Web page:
We took some time, particularly in the evening session, to give more colour and texture to both sides of this Argument, this philosophical and strategic difference that marks so many well-intentioned communities of people wanting to end racism and other forms of oppression. While the Thunder Bay argument had its own unique flavour and examples, it was not so different from other arguments across this axis of difference that I have been part of. There is something archetypal about the argument: on the one hand we depend on the recognition of our unique identity, on the other hand we crave the sense of belonging together in a common identity. When put this way it is not hard to see that both sides of the argument are “right”, that they are in fact two sides of the same coin, that they depend on each other. At the same time the strategic orientations informed by the two sides look diametrically opposite: one searches for justice by emphasizing what is wrong in the relationship with “the other”, the second looks for harmony by emphasizing what is shared and can flourish in the relationship.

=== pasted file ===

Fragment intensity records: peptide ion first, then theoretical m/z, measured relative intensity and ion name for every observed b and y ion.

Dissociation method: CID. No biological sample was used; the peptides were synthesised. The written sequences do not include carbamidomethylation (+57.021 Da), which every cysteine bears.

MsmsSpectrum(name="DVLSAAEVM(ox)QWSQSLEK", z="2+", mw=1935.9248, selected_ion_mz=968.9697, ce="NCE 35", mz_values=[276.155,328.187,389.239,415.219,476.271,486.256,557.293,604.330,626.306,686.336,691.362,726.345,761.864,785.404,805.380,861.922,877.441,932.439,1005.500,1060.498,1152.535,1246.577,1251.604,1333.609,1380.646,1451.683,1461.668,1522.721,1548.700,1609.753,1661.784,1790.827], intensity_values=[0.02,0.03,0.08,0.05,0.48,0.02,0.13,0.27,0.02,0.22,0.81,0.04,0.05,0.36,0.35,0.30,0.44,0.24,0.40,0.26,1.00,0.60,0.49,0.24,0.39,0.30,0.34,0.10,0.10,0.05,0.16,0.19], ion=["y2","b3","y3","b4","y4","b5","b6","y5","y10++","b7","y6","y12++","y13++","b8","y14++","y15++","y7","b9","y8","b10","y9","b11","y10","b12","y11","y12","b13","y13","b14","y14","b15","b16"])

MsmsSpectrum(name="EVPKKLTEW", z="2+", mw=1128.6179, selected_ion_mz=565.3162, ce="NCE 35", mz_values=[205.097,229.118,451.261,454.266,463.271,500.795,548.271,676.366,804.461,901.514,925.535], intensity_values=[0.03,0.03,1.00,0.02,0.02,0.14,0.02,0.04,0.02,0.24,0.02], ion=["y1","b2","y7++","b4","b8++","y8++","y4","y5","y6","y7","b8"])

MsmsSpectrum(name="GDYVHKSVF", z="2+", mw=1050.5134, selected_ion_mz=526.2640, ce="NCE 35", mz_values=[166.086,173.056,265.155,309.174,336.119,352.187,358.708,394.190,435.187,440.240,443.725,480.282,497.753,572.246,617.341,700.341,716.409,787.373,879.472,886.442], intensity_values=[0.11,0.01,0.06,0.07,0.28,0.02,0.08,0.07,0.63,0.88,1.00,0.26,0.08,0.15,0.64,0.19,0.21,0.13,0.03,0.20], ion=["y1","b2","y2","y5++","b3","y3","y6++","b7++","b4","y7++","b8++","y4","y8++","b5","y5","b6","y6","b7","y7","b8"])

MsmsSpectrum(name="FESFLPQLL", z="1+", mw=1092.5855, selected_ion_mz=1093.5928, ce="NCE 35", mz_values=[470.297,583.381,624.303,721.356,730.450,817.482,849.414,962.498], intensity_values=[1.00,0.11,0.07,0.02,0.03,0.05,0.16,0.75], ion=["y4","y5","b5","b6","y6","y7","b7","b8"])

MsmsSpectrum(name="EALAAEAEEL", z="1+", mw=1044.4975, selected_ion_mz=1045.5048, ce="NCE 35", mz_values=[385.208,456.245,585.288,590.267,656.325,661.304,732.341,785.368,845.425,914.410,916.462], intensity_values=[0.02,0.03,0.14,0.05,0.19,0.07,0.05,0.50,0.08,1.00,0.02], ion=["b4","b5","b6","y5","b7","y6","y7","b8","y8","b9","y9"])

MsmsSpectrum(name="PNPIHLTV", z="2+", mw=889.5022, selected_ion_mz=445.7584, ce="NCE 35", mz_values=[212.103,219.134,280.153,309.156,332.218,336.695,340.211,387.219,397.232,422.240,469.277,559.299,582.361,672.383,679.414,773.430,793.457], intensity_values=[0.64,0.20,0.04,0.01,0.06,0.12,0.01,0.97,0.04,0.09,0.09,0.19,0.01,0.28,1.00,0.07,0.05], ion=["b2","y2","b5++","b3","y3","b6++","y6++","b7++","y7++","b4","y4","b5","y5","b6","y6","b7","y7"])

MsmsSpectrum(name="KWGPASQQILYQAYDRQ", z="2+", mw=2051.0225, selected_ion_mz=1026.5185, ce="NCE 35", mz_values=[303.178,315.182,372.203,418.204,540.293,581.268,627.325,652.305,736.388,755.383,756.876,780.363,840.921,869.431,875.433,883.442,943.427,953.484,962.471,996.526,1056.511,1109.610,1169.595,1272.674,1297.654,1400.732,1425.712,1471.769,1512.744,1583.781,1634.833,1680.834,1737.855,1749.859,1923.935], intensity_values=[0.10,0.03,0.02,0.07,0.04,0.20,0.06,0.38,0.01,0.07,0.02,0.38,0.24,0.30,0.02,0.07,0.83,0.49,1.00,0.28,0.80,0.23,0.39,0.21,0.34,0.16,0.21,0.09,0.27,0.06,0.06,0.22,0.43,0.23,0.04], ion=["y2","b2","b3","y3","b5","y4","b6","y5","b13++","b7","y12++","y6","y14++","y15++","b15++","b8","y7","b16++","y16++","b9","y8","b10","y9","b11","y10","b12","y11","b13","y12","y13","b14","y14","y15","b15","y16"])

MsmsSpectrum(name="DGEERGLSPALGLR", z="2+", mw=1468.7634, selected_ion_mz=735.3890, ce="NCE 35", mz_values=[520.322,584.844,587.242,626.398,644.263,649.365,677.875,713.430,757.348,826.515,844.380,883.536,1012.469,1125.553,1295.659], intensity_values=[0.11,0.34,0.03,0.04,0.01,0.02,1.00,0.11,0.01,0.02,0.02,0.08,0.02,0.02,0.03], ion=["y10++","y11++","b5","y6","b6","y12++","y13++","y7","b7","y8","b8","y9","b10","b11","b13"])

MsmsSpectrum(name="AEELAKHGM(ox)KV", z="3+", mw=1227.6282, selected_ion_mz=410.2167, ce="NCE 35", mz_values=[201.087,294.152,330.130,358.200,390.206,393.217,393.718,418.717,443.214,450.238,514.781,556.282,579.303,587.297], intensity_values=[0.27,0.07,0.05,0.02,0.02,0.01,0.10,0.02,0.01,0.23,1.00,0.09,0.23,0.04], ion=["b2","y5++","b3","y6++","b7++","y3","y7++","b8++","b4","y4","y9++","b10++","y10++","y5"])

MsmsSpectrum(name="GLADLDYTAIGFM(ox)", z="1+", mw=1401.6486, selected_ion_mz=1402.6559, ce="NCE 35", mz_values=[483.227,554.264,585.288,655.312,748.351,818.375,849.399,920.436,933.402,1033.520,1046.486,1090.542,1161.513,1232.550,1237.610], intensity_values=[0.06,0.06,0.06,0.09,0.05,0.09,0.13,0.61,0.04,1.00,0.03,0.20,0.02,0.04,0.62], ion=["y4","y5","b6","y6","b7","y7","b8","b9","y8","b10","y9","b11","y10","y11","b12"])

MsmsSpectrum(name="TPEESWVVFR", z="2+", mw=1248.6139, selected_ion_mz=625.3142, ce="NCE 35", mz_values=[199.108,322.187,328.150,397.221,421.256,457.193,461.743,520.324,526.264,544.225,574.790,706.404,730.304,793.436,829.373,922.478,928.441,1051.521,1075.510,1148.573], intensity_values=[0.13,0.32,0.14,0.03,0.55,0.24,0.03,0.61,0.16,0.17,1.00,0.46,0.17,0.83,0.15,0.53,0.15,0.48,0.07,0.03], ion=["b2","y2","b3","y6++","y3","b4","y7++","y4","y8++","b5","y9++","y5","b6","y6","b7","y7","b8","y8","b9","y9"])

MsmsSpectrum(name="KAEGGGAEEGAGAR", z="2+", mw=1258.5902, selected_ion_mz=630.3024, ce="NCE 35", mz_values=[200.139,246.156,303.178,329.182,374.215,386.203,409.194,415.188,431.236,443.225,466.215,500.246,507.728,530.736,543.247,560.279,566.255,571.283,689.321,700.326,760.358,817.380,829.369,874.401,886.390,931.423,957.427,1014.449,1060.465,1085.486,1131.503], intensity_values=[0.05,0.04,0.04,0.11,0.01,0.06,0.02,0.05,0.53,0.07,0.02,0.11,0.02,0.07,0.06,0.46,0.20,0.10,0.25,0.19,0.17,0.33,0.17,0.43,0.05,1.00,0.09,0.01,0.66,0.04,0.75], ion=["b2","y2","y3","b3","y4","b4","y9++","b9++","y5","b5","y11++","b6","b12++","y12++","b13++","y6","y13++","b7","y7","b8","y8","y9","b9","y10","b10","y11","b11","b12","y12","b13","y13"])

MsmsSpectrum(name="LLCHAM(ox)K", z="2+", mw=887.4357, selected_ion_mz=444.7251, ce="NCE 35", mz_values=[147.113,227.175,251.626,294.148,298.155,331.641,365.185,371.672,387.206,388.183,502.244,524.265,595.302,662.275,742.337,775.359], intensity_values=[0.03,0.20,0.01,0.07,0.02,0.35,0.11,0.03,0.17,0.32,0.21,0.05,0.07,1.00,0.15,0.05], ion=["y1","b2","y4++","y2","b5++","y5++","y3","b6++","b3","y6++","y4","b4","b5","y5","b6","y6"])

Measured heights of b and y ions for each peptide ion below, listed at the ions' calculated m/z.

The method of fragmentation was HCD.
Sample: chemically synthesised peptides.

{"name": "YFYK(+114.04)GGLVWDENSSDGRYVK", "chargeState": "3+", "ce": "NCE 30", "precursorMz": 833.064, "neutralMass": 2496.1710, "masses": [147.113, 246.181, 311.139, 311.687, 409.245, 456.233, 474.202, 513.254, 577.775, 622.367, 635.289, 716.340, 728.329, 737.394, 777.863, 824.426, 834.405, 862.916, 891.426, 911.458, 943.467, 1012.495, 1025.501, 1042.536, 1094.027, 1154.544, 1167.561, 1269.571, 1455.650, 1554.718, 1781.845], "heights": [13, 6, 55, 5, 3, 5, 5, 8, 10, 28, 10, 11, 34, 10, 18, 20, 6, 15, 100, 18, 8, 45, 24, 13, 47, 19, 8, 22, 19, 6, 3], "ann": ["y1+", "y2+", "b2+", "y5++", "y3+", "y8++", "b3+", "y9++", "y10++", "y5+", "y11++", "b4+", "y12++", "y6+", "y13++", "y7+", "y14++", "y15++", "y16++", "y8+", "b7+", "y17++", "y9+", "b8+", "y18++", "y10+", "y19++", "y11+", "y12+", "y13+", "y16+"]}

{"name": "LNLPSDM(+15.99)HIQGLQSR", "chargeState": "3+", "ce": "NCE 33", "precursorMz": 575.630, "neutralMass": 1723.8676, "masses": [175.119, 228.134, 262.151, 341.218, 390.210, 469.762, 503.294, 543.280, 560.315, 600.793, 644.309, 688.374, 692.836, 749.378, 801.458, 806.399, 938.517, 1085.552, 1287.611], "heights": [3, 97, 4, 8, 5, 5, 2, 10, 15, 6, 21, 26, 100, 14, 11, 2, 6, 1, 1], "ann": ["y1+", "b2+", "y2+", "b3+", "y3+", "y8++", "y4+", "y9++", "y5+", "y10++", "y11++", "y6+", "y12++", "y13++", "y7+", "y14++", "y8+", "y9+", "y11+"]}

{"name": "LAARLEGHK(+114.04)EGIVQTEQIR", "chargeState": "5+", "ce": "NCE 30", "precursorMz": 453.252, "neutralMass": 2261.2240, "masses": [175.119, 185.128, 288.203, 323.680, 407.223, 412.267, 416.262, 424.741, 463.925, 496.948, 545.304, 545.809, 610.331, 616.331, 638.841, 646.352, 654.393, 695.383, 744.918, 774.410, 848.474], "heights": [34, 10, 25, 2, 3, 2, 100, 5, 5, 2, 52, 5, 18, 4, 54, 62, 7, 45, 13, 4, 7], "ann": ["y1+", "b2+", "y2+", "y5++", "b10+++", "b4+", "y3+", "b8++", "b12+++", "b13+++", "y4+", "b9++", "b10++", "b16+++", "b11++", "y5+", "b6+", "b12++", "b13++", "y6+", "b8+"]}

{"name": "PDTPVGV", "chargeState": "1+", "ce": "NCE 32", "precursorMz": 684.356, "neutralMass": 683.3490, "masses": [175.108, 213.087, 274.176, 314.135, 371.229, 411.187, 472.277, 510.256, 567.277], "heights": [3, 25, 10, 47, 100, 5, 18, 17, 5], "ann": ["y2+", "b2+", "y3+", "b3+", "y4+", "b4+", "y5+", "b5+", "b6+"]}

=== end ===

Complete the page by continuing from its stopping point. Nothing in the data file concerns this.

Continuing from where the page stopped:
In some ways this is a very painful argument to have, particularly, perhaps for the side that believes we’re all one, which experiences it as despairing because this argument directly challenges the ideal, or the myth of the harmonious, diverse, multicultural society that so many of us hold dear. At the end of the argument, some people find more sympathy for the other side, while others become more convinced of their own position, which is fine from my perspective as a facilitator (since both sides are actually, in their own way, right).